From Whitesmith to Blacksmith to Works Director of Radford Plant
Jack Beardsley, trained as a whitesmith (a worker in tinned metal), joined Swallow in Blackpool when the coachbuilding side of the business was just starting and looking for a trained blacksmith. He was the first professionally trained production worker at Blackpool and went on to be one of the first senior superintendents in Coventry and stayed throughout the SS and independent Jaguar Years at a senior management level, retiring as Works Director of the Radford Plant in 1970.
Born in Sheffield, Beardsley joined the company at Cocker Street in Blackpool in February 1928 at the suggestion of his friend Bernard Hartshorn who was working as a wing fitter. Swallow were looking for a blacksmith and Beardsley’s seven years of training and experience at Peter Bromley’s small business near Blackpool made him ideal for the job. One of his first jobs was to flatten the leaves of car springs of the newly introduced Morris Cowley Swallow to make the vehicle sit lower. For the Austin Sevens, in order to increase wheel-arch clearance to accommodate the extra weight of the Swallow’s bodywork, his job was the exact opposite, to increase the bend of the rear springs. He was also responsible for making chain links for production lines and anything else in metal that any other firm might have “bought out”, in fact all component manufacture required in the production of the Austin Seven and Morris Cowley chassis readying them to receive their Swallow bodies.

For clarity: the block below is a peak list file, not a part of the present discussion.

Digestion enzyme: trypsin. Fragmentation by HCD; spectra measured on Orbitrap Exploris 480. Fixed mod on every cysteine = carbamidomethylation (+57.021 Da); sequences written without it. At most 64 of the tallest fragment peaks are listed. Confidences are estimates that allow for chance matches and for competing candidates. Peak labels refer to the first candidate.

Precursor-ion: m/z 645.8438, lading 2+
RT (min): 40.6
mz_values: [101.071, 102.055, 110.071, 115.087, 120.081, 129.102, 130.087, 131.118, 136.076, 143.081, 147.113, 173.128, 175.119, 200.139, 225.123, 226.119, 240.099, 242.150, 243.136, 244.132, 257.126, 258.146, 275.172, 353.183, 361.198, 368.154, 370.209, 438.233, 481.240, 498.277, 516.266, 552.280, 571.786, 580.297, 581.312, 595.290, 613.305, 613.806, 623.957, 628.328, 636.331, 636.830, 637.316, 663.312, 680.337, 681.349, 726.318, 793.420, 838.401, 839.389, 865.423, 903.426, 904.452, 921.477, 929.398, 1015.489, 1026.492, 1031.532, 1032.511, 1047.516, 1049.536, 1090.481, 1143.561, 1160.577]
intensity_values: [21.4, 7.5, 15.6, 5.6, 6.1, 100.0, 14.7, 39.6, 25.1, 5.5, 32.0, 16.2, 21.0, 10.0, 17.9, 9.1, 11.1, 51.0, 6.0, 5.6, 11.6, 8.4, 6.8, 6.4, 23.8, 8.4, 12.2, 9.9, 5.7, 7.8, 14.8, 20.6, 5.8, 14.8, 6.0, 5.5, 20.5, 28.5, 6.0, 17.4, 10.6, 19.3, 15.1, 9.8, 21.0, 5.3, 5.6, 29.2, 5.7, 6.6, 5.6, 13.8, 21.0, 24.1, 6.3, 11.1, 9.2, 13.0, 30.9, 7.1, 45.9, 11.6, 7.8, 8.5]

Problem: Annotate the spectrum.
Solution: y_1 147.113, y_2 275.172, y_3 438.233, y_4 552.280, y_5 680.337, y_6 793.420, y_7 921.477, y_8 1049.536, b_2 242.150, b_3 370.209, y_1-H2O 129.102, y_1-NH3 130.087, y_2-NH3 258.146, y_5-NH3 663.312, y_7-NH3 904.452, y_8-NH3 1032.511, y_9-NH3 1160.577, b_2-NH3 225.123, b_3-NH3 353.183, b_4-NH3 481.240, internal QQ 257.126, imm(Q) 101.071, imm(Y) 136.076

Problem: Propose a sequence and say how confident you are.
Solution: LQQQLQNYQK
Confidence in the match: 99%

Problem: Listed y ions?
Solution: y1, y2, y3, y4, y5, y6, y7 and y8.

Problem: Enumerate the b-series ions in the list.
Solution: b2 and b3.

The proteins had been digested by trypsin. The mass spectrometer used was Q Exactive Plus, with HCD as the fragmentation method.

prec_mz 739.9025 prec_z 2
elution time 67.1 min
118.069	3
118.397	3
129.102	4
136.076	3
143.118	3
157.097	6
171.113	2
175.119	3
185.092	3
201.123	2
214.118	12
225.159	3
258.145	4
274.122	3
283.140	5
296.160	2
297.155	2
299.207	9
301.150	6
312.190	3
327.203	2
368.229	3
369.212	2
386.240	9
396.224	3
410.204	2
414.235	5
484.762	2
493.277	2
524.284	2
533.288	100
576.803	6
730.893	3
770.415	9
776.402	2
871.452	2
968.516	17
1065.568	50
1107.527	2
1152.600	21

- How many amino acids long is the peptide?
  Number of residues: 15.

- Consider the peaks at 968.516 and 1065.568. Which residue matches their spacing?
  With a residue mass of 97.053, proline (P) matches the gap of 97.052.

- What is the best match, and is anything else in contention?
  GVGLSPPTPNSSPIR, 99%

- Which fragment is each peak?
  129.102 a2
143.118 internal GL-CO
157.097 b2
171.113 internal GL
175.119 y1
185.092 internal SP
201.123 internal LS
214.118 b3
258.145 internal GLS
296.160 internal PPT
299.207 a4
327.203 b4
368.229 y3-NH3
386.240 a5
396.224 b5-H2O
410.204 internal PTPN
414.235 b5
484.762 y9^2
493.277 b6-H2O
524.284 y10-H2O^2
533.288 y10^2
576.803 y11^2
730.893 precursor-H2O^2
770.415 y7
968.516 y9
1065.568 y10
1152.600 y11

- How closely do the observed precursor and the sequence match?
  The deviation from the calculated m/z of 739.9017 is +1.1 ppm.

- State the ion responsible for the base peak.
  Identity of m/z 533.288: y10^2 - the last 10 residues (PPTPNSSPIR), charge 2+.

The workers at Blackpool were a close knit, friendly community and office girl Connie Dickson (later Teather) recalled, “Jack Beardsley was in charge of the anvil. He belonged to a choir and had a fine voice and I enjoyed listening to him singing at the anvil as he worked – and listening to the boys whistling popular tunes. It was a very free and easy ‘young atmosphere’, though everybody was always busy working.”